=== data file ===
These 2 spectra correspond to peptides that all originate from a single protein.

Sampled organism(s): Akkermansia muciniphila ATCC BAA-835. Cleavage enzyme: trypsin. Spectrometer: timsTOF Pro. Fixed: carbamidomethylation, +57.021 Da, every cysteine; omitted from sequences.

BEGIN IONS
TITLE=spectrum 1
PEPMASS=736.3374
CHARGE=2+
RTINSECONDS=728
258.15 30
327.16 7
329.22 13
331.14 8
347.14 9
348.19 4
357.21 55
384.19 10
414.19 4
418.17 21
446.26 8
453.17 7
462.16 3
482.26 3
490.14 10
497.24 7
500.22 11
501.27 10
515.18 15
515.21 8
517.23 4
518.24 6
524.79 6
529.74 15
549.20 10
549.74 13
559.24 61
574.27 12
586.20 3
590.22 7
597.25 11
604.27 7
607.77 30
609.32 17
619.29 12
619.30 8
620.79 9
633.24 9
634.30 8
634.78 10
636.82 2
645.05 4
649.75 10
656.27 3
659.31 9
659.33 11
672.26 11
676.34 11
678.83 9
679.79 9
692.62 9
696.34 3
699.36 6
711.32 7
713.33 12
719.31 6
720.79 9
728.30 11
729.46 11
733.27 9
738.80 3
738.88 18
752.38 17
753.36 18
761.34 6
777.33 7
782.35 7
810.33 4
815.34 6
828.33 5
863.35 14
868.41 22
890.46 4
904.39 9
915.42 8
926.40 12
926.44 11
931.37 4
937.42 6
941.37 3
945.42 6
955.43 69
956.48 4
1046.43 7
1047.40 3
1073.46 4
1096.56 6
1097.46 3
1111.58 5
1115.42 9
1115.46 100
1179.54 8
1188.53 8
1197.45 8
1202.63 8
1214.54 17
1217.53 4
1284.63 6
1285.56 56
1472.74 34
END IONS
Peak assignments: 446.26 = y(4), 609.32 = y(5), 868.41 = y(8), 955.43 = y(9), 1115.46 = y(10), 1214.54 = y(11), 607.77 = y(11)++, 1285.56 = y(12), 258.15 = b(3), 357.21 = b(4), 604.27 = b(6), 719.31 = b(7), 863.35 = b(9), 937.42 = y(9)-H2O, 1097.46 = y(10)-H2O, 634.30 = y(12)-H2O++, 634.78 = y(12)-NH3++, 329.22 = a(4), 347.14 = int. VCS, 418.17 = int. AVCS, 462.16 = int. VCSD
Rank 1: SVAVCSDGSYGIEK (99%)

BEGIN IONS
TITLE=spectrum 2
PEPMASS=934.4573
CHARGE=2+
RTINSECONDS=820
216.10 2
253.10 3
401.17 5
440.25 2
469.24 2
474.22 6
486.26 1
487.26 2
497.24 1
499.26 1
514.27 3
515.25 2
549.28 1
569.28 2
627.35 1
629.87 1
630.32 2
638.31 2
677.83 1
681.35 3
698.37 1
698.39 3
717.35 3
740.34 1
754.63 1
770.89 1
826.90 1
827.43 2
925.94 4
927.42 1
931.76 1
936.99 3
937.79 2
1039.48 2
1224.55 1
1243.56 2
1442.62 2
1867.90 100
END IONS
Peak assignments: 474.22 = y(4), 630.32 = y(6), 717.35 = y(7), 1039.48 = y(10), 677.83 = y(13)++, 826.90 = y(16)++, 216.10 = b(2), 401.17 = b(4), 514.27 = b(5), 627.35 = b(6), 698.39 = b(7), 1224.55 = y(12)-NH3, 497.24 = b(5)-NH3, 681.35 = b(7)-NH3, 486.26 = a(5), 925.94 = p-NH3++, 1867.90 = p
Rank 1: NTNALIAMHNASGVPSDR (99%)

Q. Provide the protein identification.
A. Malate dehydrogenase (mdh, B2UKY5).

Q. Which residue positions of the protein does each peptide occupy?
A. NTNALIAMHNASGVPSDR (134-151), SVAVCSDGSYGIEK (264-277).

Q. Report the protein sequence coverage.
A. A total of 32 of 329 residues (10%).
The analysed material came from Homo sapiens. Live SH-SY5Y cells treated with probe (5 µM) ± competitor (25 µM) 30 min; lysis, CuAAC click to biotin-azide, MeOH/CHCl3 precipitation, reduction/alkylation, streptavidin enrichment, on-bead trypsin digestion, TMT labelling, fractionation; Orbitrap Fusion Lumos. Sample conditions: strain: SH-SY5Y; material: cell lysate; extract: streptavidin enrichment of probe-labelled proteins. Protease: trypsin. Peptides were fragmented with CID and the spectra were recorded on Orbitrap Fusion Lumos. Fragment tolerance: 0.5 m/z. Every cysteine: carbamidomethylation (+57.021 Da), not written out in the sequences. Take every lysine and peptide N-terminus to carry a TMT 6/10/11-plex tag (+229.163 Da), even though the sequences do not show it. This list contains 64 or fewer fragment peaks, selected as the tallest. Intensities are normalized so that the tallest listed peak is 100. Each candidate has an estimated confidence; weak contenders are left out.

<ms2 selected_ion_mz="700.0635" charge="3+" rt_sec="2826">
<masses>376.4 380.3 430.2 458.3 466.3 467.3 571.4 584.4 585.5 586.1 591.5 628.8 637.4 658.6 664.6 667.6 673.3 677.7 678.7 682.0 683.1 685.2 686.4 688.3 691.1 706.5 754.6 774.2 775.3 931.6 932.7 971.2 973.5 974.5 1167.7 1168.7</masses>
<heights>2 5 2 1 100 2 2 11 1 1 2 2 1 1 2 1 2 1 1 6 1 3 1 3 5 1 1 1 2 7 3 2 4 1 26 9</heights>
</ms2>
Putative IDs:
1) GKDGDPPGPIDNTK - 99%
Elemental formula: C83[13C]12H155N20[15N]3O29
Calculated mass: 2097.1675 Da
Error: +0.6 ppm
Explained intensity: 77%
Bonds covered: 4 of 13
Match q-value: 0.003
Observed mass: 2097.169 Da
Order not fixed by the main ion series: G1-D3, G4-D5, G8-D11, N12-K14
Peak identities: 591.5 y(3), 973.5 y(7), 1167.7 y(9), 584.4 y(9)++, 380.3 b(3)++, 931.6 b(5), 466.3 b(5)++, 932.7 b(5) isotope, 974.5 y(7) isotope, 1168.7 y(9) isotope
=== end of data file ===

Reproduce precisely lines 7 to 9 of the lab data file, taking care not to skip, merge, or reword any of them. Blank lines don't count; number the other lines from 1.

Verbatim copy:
RTINSECONDS=728
258.15 30
327.16 7